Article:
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Thursday, August 23, 2007

Dear Google,

I know you already have the technology to do Real-time audio analysis of nation wide distributed networks of computers for the purpose of serving targeted ads. There's lots of people who think this is cool, but scary. It might be a hard sell. Take a different direction and put this technology to use with a new service we would welcome: transcription.

Using your enormous computational bandwidth, leverage your audio analysis algorithms to perform Speech Recognition on user-submitted audio speech samples.

I've been using a digital voice recorder for the past five years, and I literally have weeks of audio recordings that I cannot grep for content. To find something in the files, I actually have to listen to them in real time (or quasi-real, at least). This really really sucks.

With your new transcription service, everybody wins. You get topologically complete recognition algorithm training data submitted directly to you as millions of user audio file submissions. From this you can create an voice recognition interface optimally trained on a spectrum of accents and languages that can accurately transcribe widely varying speech into text. This would allow you to make google's connection to us a true voice interface. Besides making a nerd's Star Trek computer interface wet dream a reality, this has a huge financial potential for the web aware phone market. This service would leave MSN and Yahoo in the dust. Imagine me standing near my computer or phone, simply asking "Google, how do I get from here to the YES concert?", which would trigger a lookup on google maps, and you could serve me up some ads from the bus, taxi, and limosine services in town.

I would get a service that not only allows me to convert all my digital audio files to searchable text, but I'd also get a fscking Star Trekish computer interface!!! What's not to like?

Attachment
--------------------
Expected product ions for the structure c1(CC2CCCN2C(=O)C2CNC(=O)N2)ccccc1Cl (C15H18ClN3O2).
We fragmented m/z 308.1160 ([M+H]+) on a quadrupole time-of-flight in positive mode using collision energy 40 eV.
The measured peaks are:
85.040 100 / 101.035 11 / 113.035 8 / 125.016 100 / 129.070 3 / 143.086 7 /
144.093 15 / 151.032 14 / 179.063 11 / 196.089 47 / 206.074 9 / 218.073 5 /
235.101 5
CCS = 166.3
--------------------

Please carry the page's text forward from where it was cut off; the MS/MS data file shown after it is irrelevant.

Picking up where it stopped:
This service could be tied into your text translation tools, live, to provide me the ability to converse with people in a dozen or so other languages, albeit in somewhat a clunky manner. This could be the alpha-test of the universal translator!

Google, please put your distributed sentience towards solving this problem. Make the world a more amazing place.

Kind Regards,

Burton MacKenZie
burtonmackenzie.com

Installing Renoir

Burton MacKenZie's Winnipeg Louvre Public Installation Gallery has introduced fine 19th Century Impressionism to the masses.


Normally my installation pieces (like 'Math Will Set You Free') are designed as ubiquitously invisible urban street art, a hello message for the observant, delivered across the medium of the bizarre. Like an upside down Italian Bistro, their Somebody Else's Problem Invisibility Field keeps them hidden from consciousness.

Pierre-Auguste Renoir's 1881 painting of St. Mark’s Square, by contrast, leaps out at you. "Hey, there's a framed painting over there on that wood". It doesn't blend - the metaphors are too divergent (and I'm sure the contrast ratio helps).


The juxtaposition of the old and respected work against the hasty and coarse-grained guerilla installation art uses overlapping positive space to highlight that art is for everybody, regardless of where you find it. Wow, I just had a deja-vu.

Burton MacKenZie www.burtonmackenzie.com

Monday, August 06, 2007

Bush has destroyed us all!



Here's some recent Installation Art. It's called "Bush has destroyed us all!".

Burton MacKenZie www.burtonmackenzie.com

Update: This work has been smashed to pieces. It was installed smack in the middle a spot frequented by young drunks every Friday and Saturday night. I knew it wouldn't last long. I think I'll encase the remaining pieces in Lucite (I'm all out of Frozen Carbonite) and sell it on ebay.